One day Randy Grubb stopped by
West Coast Choppers and showed Jesse a picture of the car he'd built
and subsequently sold to Jay Leno: a 22.5-foot-long, 8,500-pound,
open-wheeled roadster called the Blastolene Special.
Who would have
guessed that Monster Garage would have a Peterbilt build
in mind at the time? But it was only months later that Randy was
flying out to Long Beach to shoot Semi-Truck Chopper.
Now he tells
us about the experience.
Q: How did you get on Monster Garage?
A: I built a very large car, the Blastolene Special, which
created quite a stir because of its scale and uniqueness, including
its 1,800-cubic-inch engine. When I happened to come down to West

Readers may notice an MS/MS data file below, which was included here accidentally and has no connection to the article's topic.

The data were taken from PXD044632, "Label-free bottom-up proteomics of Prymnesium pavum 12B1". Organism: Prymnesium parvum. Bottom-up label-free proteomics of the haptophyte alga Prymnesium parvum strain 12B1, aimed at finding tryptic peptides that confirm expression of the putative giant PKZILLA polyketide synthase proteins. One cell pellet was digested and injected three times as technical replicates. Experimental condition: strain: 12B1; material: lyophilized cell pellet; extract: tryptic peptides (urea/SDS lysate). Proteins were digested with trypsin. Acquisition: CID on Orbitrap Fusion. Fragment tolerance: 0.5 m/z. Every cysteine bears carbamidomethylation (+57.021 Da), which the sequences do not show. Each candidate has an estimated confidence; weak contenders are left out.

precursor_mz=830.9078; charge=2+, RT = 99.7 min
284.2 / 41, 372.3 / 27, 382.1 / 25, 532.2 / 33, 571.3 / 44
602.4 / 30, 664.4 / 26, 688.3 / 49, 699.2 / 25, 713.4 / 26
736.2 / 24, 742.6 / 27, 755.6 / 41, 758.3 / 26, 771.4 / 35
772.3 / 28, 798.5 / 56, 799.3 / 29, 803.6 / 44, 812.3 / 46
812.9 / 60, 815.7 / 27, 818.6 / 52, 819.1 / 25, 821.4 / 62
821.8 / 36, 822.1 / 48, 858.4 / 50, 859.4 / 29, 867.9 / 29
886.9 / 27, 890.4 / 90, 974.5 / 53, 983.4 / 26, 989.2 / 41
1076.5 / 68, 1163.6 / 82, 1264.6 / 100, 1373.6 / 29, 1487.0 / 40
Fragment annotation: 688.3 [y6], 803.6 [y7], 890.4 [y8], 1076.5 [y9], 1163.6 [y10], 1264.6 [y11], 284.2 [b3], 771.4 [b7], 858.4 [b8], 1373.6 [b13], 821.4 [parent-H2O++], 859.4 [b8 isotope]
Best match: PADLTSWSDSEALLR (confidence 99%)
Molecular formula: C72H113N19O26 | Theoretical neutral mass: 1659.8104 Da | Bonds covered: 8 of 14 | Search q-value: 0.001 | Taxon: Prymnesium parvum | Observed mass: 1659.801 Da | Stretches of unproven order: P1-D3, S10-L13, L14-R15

Coast Choppers, I showed Jesse a poster of the car and introduced
myself. At that point, he said that they were thinking of doing
a Peterbilt build, and that I'd be perfect for it.
A few months
later the phone rang with a producer asking me if I'd like to participate
in a Monster Garage episode. And that's when I basically
proposed the whole Blastolene Brothers build team. Because the brotherhood
is about creativity and having fun.
Q: What have you thought of past Monster challenges?
A: They've ranged from what's appeared to be technically
very challenging to what's appeared to be pretty silly.
the Cop Car/Doughnut Shop was definitely good for a laugh, but that
wasn't really something I would have been interested in building
myself. I like the Zamboni — I didn't know how they were going to
pull off that Zamboni. It really made me think when I heard the
introduction to that show, and I liked that.